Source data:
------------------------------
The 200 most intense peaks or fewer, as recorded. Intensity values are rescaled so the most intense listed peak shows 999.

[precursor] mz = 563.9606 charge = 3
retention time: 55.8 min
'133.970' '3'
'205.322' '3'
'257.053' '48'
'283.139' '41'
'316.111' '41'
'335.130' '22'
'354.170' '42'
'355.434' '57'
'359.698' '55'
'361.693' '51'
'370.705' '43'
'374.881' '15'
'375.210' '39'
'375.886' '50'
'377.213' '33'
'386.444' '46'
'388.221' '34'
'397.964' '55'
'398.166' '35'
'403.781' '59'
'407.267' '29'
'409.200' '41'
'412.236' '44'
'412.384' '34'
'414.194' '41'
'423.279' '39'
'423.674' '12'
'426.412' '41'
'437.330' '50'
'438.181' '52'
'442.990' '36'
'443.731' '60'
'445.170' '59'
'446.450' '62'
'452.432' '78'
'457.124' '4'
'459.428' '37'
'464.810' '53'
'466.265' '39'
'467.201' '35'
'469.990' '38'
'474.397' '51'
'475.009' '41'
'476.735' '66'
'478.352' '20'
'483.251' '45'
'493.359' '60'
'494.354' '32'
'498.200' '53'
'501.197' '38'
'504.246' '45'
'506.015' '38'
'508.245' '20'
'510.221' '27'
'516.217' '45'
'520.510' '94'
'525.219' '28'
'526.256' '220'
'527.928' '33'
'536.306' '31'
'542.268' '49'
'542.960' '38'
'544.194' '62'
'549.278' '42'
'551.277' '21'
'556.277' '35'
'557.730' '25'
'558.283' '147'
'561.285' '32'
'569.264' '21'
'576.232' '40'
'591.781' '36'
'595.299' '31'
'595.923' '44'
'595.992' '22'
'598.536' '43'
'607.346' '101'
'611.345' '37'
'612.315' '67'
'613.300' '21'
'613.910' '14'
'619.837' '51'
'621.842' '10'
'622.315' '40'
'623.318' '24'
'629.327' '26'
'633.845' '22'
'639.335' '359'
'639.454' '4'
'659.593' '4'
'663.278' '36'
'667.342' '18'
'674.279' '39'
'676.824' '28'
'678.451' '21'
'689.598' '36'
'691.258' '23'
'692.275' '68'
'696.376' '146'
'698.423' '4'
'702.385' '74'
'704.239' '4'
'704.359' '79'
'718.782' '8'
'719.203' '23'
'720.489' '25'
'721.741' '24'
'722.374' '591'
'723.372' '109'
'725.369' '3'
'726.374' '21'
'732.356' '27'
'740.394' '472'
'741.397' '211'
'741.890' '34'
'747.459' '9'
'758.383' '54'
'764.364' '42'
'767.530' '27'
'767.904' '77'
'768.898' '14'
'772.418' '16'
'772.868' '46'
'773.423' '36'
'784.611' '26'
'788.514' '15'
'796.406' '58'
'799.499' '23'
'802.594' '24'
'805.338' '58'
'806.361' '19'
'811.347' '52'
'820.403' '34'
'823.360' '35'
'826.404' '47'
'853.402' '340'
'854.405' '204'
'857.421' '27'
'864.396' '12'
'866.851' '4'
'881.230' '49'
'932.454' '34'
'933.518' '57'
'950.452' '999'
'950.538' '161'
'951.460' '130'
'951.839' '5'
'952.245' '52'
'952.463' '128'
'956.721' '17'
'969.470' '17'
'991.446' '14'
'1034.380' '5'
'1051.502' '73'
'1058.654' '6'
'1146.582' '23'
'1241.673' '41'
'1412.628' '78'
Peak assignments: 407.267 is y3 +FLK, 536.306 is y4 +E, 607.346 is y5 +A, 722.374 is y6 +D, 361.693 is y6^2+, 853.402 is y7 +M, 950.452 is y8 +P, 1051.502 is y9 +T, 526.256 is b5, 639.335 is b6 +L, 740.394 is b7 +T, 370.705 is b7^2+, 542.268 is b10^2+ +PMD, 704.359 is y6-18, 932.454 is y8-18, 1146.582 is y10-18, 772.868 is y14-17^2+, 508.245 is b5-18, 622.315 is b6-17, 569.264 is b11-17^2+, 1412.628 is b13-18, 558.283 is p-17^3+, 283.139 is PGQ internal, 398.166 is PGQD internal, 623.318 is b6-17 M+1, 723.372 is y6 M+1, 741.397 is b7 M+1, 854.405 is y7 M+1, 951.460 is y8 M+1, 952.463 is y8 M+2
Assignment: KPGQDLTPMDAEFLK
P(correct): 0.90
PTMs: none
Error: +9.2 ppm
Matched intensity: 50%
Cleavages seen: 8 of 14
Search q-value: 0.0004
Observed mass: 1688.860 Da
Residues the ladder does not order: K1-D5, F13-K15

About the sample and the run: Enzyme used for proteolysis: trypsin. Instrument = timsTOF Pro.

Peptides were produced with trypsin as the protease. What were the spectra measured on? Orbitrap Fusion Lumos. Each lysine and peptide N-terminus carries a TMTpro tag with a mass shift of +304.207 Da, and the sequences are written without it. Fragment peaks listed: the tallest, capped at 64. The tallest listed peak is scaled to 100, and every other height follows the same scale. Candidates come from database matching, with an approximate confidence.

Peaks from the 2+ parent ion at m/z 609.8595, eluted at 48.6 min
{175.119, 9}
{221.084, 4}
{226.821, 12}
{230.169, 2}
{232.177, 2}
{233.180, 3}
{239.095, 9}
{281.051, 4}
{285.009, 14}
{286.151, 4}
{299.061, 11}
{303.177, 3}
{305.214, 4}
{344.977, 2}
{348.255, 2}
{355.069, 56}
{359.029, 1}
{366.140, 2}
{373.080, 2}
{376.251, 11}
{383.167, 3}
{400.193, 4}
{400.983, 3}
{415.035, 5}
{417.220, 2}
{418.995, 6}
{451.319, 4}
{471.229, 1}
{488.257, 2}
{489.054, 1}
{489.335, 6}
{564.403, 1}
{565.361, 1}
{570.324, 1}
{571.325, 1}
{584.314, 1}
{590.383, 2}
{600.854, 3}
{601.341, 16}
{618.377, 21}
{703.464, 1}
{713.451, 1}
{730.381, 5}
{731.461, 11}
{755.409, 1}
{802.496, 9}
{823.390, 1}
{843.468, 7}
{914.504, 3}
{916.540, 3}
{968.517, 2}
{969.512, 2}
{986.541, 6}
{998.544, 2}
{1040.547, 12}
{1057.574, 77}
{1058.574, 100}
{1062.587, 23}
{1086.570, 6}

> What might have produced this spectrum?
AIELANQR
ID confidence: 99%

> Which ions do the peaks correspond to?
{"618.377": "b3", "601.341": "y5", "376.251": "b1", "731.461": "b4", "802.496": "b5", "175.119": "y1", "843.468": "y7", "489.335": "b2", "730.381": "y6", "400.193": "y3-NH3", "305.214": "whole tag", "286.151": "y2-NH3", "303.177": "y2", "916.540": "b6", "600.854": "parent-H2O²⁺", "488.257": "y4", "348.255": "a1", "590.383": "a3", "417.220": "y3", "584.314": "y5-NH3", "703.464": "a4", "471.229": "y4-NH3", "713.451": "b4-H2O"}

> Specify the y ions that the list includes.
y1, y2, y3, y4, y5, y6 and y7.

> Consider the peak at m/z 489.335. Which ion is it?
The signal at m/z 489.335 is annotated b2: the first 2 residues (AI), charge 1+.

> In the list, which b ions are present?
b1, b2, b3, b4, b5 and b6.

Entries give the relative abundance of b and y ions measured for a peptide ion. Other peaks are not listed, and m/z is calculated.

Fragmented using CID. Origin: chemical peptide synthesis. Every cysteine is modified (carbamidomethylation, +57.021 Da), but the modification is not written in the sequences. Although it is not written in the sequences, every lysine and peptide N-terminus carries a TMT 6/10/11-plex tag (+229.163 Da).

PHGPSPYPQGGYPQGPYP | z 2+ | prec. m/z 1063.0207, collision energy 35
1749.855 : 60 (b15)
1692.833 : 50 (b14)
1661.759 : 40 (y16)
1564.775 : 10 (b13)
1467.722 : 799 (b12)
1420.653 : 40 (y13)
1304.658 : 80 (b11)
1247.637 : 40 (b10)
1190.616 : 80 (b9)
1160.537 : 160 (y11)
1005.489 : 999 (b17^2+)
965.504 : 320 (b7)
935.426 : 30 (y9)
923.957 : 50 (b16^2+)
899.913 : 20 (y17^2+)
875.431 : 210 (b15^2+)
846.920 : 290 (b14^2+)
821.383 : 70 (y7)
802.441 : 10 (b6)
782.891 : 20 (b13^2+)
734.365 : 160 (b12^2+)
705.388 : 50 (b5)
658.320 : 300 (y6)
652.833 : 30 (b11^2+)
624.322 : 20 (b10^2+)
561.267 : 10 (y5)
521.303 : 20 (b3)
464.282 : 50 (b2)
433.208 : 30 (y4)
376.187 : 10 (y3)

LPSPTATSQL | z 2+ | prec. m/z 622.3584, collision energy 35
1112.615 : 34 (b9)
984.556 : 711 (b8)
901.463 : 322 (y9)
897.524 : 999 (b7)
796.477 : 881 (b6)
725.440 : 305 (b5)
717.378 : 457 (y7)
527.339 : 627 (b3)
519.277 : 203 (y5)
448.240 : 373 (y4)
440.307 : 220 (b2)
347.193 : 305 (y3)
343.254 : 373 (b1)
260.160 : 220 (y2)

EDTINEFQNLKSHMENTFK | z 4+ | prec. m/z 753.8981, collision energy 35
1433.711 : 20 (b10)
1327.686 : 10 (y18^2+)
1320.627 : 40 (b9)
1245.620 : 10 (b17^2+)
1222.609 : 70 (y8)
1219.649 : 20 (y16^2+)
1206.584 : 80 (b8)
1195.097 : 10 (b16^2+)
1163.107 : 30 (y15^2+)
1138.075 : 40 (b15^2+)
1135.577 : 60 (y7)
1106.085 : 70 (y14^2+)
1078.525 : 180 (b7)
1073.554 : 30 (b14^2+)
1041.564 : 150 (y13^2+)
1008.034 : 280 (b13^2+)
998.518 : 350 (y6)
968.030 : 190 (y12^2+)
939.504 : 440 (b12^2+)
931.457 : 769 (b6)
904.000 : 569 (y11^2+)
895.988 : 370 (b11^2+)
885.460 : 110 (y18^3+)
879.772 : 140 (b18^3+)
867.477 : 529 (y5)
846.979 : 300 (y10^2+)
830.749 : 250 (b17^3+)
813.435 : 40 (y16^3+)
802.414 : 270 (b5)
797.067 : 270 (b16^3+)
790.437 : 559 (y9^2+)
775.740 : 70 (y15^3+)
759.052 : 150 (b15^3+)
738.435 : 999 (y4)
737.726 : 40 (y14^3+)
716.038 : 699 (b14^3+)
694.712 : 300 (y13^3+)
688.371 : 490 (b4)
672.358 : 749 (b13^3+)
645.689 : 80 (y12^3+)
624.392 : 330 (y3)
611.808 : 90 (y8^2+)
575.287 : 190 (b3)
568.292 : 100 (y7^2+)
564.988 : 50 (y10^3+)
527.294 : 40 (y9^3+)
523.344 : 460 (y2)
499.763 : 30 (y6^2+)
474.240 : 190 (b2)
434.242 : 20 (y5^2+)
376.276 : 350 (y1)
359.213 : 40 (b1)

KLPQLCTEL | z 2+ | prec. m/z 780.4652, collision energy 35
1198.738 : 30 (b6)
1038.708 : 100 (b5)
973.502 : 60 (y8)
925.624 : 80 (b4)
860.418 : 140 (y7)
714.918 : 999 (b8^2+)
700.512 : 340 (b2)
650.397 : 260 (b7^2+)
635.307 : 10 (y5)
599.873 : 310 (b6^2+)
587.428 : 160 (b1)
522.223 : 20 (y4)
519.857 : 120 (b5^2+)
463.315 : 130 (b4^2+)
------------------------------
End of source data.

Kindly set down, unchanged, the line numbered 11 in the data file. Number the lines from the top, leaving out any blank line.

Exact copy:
'355.434' '57'